Coco Columbia releases her new album Aug. 17 at Doug Fir. Ahead of the show, we spoke to the Portland artist about performance and anonymity, applying music to suffering and the balance between jazz and pop.
Everything has been falling into place for singer-songwriter and multi-instrumentalist Johanna Warren as of late. The release of the Portland-based artist’s much-anticipated third album, Gemini I (after the highly promising, home-recorded nūmūn and Fates) is nigh. And with it, so is a whole new chapter not only in her work but that of her friends, as this third album will be among the first batch of releases off her newly-formed label Spirit House. Warren’s Gemini I (out Sept. 16, with a Sept. 21 release show at Holocene, to be followed eventually with its stylistic companion Gemini II) is joined by Indira Valey’s Recordar, Forest Veil’s Zoolights, and Vellum’s Not So Far. (You can support Spirit House on Kickstarter to help them cover the considerable costs of distributing and printing CDs and cassettes of their work.)
Warren’s cozy, gossamer psych-folk goes down pretty easily whether you’re a folk devotee or deep into ambient soundscapes. For Gemini I, Warren not only played guitar, flute, and percussion, but relished the opportunity to incorporate analog synths, mellotron, and harmonium while recording the album at Dreamland, a studio based out of Woodstock, New York. Her diaphanous lyricism charts the germinations and passing of relationships as well as the asperities of self-doubt with an uncommon honesty, evoking Neil Young just as much as Linda Perhacs and Nick Drake. You could sum up what makes her music special with the title of one of the songs off this new record: “Glukupikron.” It’s a phrase meaning “sweetbitter,” from the work of the Ancient Greek poet Sappho. If there should be an almost cheery ring to Warren’s voice as she interrogates a friend or partner, it’s only to show again that there’s almost always a little bit of sweetness to the trials of life. Eleven caught up with Warren over email to discuss the album, the label, and her work.
Eleven: So you’ve told us that your new label Spirit House will be putting out three other releases in addition to Gemini, two from fellow Portlanders Indira Valey and Forest Veil, another from New York-based collaborator and engineer Bella Blasko. Describe how you got hooked up with Valey and Forest Veil. How/where did your professional/personal relationship Blasko begin?
Johanna Warren: Monica (Forest Veil) and I had bumped into each other a few times in the Portland music world but really clicked last summer when we carpooled to Oregon Country Fair. We ate salad rolls and talked about communing with the spirits of our deceased loved ones, haha, and I just knew she was going to be a major player in my life.
I saw Indira Valey play at a birthday party two days after she moved to Portland and immediately after her set I basically threw myself at her feet and told her I was starting a radical record label and wanted her on it. That was about a year ago, when the initial lightning bolt of inspiration had first struck me… and here we are, and it’s really happening!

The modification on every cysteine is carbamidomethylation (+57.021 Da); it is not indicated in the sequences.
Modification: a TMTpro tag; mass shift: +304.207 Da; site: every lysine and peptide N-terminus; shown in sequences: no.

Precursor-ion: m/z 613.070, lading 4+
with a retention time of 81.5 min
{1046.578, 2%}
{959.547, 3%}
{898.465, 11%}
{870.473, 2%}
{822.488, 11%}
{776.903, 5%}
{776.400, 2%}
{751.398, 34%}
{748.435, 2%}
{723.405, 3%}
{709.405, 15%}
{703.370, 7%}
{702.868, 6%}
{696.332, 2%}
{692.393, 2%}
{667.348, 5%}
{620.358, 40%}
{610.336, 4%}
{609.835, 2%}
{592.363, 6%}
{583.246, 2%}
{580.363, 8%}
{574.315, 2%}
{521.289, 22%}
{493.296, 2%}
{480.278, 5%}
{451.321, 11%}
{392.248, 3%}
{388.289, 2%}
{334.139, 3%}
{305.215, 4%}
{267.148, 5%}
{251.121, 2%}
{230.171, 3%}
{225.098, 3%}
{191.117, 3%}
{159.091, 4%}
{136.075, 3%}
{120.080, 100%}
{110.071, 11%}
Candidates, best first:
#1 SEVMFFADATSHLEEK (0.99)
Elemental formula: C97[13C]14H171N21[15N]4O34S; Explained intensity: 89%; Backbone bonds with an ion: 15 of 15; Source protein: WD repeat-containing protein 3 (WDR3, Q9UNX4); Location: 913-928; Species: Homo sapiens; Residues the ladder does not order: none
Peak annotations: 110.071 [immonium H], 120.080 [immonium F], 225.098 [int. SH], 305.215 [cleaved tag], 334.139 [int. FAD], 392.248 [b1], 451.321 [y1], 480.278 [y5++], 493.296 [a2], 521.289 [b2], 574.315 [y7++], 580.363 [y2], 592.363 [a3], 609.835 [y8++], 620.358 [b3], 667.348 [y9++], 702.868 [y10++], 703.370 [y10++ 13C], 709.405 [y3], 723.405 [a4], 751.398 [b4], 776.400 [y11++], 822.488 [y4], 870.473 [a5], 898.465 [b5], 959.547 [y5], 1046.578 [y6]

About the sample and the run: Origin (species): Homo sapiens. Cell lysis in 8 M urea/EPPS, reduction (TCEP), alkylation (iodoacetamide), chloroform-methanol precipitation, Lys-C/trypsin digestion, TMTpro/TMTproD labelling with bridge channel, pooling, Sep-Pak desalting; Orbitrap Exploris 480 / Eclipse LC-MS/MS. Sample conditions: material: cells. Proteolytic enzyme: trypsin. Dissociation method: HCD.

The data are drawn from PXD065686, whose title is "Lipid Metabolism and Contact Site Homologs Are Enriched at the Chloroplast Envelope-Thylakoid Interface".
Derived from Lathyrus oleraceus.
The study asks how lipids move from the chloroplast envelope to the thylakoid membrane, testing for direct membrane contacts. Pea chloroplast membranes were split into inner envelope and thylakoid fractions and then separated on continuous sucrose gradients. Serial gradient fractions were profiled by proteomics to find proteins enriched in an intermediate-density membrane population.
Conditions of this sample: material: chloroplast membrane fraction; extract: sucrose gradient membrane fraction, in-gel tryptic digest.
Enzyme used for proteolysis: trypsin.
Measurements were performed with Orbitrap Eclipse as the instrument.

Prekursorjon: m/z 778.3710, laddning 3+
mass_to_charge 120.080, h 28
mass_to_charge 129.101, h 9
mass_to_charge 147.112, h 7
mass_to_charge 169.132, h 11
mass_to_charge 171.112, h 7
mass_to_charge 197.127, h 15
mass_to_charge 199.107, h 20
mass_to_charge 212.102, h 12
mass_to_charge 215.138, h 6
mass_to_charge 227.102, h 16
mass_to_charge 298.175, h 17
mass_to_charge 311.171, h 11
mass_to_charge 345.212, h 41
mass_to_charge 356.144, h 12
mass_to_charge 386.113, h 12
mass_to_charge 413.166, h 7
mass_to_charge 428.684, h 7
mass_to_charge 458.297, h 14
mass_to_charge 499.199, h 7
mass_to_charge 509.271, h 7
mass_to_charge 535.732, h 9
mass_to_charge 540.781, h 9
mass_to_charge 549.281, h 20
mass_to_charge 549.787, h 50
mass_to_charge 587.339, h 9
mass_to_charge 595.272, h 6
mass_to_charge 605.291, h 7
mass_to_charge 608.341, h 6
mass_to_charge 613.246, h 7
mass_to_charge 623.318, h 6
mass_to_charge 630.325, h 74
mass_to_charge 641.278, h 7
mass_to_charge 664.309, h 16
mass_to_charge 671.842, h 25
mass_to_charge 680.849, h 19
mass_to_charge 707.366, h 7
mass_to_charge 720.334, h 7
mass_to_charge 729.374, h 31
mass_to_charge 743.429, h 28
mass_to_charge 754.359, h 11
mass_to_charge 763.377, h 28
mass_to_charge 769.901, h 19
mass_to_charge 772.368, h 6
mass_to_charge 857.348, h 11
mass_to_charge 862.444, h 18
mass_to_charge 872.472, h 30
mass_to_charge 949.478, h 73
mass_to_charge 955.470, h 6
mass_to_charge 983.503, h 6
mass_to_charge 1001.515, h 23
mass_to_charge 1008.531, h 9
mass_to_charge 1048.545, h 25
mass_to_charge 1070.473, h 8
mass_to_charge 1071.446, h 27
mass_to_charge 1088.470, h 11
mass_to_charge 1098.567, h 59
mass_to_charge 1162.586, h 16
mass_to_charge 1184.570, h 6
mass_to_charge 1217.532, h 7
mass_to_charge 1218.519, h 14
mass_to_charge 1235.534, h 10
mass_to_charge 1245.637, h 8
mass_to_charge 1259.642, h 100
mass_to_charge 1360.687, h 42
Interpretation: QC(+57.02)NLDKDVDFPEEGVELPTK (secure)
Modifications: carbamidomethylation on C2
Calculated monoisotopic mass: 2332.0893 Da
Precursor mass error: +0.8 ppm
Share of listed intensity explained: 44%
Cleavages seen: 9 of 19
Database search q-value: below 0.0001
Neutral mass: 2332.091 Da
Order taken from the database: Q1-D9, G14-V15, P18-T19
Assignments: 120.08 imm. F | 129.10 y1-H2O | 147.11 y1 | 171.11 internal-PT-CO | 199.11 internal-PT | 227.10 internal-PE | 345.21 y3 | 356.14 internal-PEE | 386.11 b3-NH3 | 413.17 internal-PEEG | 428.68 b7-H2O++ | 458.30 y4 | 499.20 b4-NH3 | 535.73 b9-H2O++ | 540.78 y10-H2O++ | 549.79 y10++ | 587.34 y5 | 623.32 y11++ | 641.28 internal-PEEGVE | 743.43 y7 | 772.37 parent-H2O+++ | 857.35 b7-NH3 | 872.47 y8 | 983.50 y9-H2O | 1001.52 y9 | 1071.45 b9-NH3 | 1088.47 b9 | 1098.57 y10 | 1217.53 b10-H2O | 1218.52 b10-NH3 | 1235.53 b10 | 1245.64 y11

I met Bella in 2011 at a recording studio she worked at in upstate New York, where my band Sticklips was doing some mixing. She and I had both just graduated college and moved to the same sleepy small town with very little going on in our lives, so we pretty much spent a blissful year together smoking a lot of weed and making soup and listening to records on her porch. During that time she was beginning work, very secretively, on the album she’s releasing on Spirit House this year, Not So Far. She was really private about her music (because, as it turns out, she once shared it with a male coworker who made a disparaging comment!). It took me months of persuading, but late one night I came to pick her up from work at the studio and I asked her if she would play me one of her demos. She hesitantly agreed, and as soon as the song started, I burst into tears. I had been feeling painfully blocked and disempowered in my creative life, and what she was doing sonically—capturing the sounds of her guitar and voice in such a way that sounded so lush and colorful and fascinatingly intimate, you really didn’t need any other instrumentation—was exactly how I had been wishing I could present my songs, but hadn’t even been able to pinpoint. Her recordings sounded delicate, expressive, emotional… distinctly “feminine.” It was like nothing I had ever heard before, and it had never occurred to me how screwed up it was that I had never before in my life met a female audio engineer or thought about what it might be like to work with a woman in the studio, an environment that in my previous experience had been filled with intimidating, overbearing masculine energies. So, I asked her if she would record my music!
Eleven: What kind of narrative or feeling did you want to convey on Gemini I? How would you describe the process behind recording the album and what preceded it?